ANATOMY OF A GREAT MAILER In our industry, all mailers should be striving for greatness. Here are some tactics you can implement to make sure you
— and your mail operation — stand out from the rest.
By Mark Rheaume
he mailing industry is exciting, challenging, and rewarding to those who have chosen it as a career. It is interesting to learn about all the factors that enable a mail piece to travel from one location to another in days for literal pennies. Personally, as someone who knows about all the “moving parts” within the industry, it amazes me that this efficient mail delivery happens each day for hundreds of millions of pieces. With all due respect to the United States Postal Service (USPS), the brilliant people who produce and manage the mail the USPS processes deserve a great deal of credit for the effective and efficient movement of mail.
MARCH-APRIL 2018 | MailingSystemsTechnology.com
I have been in this industry for a long time. Throughout my career, there have been successes and failures that have taught me a great deal. Recently, I have been pondering what the great mailers do differently in order to make their operations and organizations so successful. Mailing is not rocket science, but in my experience, there are disciplines and features the “great ones” share that set them apart from the rest. GREAT MAILERS ENSURE THAT MAIL PIECES MEET USPS REQUIREMENTS Great mailers work closely with the USPS and understand the regulations for the mail classes and types of mail they produce. They openly share this information across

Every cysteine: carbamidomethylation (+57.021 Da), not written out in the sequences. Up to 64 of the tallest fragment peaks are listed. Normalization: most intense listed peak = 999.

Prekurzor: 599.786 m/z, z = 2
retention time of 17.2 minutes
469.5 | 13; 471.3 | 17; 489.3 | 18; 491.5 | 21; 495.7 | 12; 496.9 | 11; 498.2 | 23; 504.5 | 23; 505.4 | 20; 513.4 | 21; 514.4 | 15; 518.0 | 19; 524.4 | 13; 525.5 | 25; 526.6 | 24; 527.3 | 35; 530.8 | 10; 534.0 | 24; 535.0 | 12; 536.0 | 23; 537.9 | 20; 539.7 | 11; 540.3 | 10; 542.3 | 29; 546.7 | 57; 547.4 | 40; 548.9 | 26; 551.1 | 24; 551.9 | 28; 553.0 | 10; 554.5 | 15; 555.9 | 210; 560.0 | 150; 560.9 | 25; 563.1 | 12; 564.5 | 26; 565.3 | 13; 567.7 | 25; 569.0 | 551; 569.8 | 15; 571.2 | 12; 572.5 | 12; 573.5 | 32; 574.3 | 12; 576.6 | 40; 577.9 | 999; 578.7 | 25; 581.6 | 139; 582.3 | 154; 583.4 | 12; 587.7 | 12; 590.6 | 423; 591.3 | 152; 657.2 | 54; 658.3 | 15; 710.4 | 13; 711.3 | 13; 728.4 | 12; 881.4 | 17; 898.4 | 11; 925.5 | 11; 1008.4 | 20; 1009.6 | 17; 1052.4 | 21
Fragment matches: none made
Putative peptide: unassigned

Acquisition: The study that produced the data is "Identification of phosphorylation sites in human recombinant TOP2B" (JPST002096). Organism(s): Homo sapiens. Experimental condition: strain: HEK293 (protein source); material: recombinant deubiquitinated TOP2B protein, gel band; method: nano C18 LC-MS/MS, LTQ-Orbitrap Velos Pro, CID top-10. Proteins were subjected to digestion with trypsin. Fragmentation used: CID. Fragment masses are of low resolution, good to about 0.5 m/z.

their organizations and expect their peers to produce designs and campaigns that are compliant with the regulations while allowing adequate time for them to be delivered to meet the needs of the organization within the appropriate USPS service standards. Great mailers expect their internal customers to learn about mail; after all, it wasn’t so long ago that the USPS was the only choice for delivery, so people did their jobs on time rather than relying on expedited delivery options or unnecessary transportation of mail to the USPS. I understand that transporting mail in some mail classes is a standard practice in our industry. It has a place and, in most instances, it is an acceptable standard
Mailing Systems Technology Mar/Apr 2018